I've never been a huge fan of the popular TV show Two and a Half Men - I'll tune in occasionally - but in recent years I've grown increasingly turned off by how the main character's serious drinking problem is played for laughs. The New York Times' Alessandra Stanley also took notice of this show and others' inappropriately playful depiction of alcoholism, noting recently that "jokes about serious drinking [on TV] aren't taboo, they are de rigueur." About Two and a Half Men she writes:
When the show began in 2003, Charlie [played by Charlie Sheen] was more of a roue than a lush. Perhaps partly because of the star's well-publicized record of arrests, substance abuse and rehab, the show's writers have steadily painted his character's drinking in harsher colors; he was a peacock, now he is mostly pathetic.
In a recent episode Charlie was flailing on the far side of Dean Martin drunk, staggering so much his brother put a biking helmet on his head. When told the new maid was given detailed instructions, Charlie says with a slur, "Did you tell her to roll me over on my stomach, so I don't choke on my own vomit?" Later the new maid wonders if she should have made his bed with plastic sheets.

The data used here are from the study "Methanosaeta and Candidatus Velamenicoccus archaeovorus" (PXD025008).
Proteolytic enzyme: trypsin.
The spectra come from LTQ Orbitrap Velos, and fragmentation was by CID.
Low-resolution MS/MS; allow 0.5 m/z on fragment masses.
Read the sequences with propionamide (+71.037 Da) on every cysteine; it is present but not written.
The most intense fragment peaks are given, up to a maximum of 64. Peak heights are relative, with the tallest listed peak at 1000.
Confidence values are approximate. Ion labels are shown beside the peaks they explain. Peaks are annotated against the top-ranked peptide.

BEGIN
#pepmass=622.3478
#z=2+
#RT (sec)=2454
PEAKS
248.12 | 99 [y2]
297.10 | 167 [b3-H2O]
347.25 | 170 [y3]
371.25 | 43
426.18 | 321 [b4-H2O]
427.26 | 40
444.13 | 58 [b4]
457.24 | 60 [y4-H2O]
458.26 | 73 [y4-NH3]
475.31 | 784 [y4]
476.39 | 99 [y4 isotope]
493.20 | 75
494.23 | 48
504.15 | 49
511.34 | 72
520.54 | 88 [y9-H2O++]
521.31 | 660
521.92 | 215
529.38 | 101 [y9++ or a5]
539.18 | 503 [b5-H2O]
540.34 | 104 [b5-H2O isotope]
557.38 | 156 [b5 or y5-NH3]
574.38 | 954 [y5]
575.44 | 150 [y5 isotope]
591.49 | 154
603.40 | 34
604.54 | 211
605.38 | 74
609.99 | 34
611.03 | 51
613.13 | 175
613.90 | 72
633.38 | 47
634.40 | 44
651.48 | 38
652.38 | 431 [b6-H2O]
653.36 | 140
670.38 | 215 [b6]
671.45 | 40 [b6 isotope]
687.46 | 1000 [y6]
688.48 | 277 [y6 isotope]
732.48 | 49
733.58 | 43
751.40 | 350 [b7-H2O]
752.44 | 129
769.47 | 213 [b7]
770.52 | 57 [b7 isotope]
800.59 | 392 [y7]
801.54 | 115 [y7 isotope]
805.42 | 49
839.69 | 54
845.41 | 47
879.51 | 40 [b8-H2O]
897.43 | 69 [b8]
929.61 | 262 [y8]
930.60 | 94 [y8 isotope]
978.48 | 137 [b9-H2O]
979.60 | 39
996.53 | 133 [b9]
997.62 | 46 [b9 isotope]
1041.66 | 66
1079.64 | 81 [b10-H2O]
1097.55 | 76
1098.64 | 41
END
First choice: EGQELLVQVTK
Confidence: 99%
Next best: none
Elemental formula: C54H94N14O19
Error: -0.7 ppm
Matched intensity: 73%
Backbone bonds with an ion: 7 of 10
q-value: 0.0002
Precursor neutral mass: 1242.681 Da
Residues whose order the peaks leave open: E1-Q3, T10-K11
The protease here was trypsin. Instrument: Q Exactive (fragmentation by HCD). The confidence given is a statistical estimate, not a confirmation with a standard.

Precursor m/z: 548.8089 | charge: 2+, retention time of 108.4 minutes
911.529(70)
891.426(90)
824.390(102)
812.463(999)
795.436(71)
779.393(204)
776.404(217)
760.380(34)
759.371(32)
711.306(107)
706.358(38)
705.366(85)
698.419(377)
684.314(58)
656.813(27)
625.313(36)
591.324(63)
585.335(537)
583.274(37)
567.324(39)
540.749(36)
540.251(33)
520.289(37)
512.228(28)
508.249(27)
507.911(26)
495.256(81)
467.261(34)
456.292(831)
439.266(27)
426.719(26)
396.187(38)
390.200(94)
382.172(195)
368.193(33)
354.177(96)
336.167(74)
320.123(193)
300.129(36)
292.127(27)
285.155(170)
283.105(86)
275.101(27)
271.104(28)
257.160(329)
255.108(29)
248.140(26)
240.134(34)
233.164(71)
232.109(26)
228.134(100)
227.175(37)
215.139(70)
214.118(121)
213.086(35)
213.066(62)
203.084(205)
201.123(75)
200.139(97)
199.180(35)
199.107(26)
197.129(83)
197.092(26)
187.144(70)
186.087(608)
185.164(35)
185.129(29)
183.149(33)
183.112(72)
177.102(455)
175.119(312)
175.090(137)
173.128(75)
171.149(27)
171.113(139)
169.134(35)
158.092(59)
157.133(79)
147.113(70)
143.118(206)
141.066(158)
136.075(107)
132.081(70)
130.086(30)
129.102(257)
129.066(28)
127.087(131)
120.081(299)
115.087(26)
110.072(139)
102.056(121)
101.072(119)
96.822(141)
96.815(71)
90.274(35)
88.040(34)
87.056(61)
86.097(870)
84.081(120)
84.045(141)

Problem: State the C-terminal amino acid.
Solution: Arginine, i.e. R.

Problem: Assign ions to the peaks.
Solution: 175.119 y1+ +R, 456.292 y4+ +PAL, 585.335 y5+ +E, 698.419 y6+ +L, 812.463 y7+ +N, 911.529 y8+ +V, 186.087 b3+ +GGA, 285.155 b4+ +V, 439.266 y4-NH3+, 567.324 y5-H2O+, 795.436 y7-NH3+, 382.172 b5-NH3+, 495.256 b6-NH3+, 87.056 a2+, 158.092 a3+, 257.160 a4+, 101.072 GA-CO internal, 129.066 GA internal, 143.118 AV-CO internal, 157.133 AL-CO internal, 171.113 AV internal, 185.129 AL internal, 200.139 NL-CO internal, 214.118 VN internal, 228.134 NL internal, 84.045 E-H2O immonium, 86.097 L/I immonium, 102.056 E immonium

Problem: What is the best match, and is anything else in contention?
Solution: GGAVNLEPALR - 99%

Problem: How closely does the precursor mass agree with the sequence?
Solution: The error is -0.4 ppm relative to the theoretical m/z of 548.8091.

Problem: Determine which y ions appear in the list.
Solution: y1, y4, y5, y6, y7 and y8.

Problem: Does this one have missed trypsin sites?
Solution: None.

Gross. And not that funny, right?
I asked Stanford addiction expert Keith Humphreys, PhD, what he thought of the whole thing and wasn't surprised with his answer. He has concerns with the show, too, and in large part because of Sheen's real-life issues:
...Charlie Sheen is the only person I can think of who has played a comic drunk on television while simulataneously doing great damage to himself and others with addictions in real life. News accounts of Mr. Sheen's intoxicated behavior document him destroying property, threatening people and engaging in serial violence against women. Two and Half Men is feeding national denial - and perhaps Sheen's own denial - of how devastating addiction can be to the individual and those around him/her.